Monday, February 27, 2012

Religious Demagoguery

Guest blogger, Cliff Moone, ordained Christian minister from Hickory, NC, and Democratic chair of the 10th Congressional District:
POINT: How times have changed! Over the weekend, Rick Santorum explicitly declared that John F. Kennedy's statement that he believed in the separation of church and state made Santorum "want to throw up!" In Santorum World, Kennedy's words, which were delivered to quell fears of Evangelicals and Protestants during the 1960 campaign about a Catholic in the White House, meant that people of faith should be kept out of public discourse and debate.

COUNTERPOINT: This is BAD history, BAD theological reasoning, and BAD governmental theory.The principle of the "Separation of Chuch and State" was first stated in America by Roger Williams and became a vital concept for ensuring religious freedom to founders like Thomas Jefferson and James Madison. The concept was considered so important that it was eventually written into the First Amendment. Santorum completely misinterprets JFK's words and point.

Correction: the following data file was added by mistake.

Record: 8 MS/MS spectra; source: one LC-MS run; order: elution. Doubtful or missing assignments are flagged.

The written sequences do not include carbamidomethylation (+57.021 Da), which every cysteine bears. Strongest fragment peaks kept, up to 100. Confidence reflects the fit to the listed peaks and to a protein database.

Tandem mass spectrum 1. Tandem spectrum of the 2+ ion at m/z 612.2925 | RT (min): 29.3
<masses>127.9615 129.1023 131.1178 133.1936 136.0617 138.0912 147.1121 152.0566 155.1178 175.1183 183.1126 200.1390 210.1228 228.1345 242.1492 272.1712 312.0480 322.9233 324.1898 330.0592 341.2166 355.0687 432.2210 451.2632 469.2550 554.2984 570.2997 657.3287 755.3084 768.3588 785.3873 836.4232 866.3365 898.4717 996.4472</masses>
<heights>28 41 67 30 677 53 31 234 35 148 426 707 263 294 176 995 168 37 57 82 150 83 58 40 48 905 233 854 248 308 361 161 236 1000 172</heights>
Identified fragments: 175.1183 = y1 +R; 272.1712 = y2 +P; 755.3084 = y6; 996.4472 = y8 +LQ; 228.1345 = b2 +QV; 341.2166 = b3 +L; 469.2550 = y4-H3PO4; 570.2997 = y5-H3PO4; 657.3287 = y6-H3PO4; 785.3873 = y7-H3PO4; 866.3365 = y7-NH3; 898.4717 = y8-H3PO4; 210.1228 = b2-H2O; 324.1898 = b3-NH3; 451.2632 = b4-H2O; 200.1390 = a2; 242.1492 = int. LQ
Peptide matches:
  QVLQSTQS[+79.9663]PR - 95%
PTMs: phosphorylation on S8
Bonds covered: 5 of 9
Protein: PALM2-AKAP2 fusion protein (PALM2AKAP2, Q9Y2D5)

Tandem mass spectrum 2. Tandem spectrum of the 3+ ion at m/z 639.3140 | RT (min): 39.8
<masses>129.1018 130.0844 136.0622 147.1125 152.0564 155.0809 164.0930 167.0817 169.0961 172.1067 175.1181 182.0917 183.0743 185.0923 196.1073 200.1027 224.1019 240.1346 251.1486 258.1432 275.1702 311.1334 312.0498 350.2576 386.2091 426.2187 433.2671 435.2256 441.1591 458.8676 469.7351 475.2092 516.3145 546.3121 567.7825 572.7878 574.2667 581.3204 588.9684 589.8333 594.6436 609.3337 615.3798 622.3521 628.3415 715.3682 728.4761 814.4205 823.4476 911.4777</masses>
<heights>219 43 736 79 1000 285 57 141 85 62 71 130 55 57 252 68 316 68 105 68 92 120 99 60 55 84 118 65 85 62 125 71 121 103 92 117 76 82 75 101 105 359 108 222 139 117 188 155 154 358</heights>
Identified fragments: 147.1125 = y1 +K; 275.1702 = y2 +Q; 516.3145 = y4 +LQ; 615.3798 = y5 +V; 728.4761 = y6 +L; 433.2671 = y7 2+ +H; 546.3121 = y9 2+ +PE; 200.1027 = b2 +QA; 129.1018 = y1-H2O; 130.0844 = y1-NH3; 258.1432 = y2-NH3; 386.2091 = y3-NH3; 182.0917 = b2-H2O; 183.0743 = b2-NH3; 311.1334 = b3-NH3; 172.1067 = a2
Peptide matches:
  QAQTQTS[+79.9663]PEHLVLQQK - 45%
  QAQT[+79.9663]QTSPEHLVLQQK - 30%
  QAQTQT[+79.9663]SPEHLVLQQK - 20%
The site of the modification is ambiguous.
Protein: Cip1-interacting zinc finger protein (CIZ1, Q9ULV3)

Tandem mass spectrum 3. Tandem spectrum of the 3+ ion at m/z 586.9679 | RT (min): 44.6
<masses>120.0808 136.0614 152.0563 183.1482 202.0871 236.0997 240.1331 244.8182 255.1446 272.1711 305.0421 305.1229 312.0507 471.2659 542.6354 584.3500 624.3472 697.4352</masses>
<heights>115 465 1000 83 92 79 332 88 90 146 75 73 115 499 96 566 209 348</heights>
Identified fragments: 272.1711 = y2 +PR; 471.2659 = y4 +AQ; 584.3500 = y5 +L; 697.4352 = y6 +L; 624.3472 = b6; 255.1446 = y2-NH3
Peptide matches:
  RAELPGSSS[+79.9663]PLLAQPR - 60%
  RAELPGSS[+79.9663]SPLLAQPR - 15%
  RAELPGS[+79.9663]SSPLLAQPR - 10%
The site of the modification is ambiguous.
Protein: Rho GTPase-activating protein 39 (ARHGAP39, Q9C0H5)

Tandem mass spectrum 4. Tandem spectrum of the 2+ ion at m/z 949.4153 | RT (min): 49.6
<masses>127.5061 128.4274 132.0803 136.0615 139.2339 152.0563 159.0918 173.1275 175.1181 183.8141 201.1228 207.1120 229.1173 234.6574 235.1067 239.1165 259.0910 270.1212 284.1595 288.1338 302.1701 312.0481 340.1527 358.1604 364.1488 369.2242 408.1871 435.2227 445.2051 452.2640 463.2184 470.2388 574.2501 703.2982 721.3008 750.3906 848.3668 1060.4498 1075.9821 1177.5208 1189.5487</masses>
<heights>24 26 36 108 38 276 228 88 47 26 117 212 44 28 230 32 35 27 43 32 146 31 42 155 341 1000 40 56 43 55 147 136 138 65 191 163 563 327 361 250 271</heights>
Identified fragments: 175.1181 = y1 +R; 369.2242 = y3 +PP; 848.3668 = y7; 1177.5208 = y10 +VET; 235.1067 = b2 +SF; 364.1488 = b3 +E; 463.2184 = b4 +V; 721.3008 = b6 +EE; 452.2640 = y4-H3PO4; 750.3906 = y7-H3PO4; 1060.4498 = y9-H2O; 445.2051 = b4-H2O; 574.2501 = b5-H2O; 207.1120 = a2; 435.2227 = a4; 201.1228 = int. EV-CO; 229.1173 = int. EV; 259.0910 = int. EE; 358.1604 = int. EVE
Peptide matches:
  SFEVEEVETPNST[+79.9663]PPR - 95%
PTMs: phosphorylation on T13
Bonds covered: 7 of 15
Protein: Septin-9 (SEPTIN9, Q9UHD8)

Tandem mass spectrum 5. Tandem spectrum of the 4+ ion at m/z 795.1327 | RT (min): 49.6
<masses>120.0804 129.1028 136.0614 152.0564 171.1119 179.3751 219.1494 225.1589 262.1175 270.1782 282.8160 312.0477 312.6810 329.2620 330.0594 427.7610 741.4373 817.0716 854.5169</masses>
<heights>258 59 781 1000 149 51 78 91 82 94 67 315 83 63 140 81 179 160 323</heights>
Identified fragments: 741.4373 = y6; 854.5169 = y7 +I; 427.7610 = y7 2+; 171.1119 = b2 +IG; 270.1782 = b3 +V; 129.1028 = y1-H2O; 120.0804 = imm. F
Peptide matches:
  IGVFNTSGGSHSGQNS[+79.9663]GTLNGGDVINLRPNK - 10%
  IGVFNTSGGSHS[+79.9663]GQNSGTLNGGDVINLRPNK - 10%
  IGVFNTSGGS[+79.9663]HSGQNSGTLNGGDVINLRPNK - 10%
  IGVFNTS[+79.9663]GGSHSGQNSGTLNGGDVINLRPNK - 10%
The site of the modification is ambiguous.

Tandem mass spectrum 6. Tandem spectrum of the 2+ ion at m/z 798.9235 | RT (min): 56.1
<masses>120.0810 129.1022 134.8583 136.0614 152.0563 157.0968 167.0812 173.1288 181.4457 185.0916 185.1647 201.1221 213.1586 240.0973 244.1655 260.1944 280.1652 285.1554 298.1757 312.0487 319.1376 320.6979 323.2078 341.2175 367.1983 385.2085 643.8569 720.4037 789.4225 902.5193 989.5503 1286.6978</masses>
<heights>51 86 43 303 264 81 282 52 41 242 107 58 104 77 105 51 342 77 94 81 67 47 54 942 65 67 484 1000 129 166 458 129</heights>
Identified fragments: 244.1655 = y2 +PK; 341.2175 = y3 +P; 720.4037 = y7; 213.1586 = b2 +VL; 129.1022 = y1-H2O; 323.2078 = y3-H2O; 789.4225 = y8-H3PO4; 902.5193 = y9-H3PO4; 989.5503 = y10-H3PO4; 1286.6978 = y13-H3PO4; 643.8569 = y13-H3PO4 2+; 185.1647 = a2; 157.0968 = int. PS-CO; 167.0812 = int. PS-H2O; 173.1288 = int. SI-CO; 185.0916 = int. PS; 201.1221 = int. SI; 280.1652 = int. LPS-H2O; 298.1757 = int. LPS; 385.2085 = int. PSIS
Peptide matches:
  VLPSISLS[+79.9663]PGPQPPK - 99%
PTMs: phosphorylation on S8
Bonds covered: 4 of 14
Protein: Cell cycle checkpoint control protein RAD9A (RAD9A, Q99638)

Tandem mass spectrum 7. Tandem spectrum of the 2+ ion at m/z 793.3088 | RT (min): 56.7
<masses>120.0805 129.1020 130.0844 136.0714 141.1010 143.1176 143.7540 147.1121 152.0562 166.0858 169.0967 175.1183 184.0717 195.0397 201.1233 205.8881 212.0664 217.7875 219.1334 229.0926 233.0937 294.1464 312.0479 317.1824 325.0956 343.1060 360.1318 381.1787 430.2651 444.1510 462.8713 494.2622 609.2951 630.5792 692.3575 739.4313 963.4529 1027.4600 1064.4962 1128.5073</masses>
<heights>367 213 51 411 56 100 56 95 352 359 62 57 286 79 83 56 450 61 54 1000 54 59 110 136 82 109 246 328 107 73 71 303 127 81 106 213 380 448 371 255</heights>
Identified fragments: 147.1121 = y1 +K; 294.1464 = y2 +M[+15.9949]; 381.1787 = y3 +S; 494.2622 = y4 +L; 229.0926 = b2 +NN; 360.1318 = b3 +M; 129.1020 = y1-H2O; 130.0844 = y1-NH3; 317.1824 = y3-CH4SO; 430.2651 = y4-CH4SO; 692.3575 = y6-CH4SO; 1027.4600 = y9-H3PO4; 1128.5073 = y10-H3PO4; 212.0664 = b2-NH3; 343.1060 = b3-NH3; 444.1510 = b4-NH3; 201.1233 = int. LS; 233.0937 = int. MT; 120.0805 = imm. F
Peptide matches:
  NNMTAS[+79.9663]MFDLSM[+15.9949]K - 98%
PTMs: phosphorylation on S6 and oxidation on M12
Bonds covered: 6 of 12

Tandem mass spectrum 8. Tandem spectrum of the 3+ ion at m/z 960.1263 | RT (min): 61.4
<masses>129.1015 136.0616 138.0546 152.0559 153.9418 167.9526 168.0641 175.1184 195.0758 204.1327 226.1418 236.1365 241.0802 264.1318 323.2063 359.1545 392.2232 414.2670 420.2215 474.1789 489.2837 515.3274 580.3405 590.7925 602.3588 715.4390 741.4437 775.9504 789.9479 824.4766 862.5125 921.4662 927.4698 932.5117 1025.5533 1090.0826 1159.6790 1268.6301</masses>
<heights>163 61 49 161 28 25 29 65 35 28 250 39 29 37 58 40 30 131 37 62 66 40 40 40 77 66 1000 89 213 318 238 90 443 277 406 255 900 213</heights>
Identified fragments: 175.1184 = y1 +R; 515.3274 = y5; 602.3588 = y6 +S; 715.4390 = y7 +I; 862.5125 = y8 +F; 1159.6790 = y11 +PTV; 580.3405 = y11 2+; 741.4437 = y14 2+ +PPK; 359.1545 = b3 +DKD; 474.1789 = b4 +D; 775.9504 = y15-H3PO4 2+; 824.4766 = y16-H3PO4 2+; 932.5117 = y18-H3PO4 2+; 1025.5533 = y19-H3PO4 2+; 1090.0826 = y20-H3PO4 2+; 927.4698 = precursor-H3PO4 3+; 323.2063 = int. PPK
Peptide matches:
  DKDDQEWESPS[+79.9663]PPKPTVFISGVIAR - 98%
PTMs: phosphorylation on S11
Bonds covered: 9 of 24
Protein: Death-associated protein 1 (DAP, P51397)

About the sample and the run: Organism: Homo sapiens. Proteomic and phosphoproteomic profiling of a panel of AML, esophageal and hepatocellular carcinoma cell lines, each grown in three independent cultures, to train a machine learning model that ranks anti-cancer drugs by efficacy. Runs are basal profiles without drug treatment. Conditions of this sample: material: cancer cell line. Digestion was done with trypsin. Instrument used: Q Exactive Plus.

But more importantly, he is revealing his own radical Theocratic Worldview that is at odds with American traditions and values. The over-emphasis by the Religious Right on the "free expression clause" of the First Amendment seems to forget the crucial "establishment clause" and the dangers both to religion and democracy that a failure to balance these two can create. Mr. Santorum should STOP the religious demagoguery! It's his views that should make us all sick!


amjp said...

Excellent statement. (And Santorum is really creepy!)

Perspective said...

Actually, JW, it is your views that make me want to throw up. But then again, your views make most people want to throw up.

Anonymous said...

Actually, the whole concept of "separation of church and state" has been taken entirely out of context.

Brushfire said...

nonymous, What do you mean by that?

brotherdoc said...

Perspective, don't know who appointed you to decide what makes "most people" want to throw up reading JW's views. Anyway, you are wrong about readers here, go throw up somewhere else. As for Santorum, as Lloyd Bentsen famously told Dan Quayles, "You, sir, are no Jack Kennedy." If you want the Conference of Catholic Bishops to be the arbiter of American reproductive policy, vote for Santorum.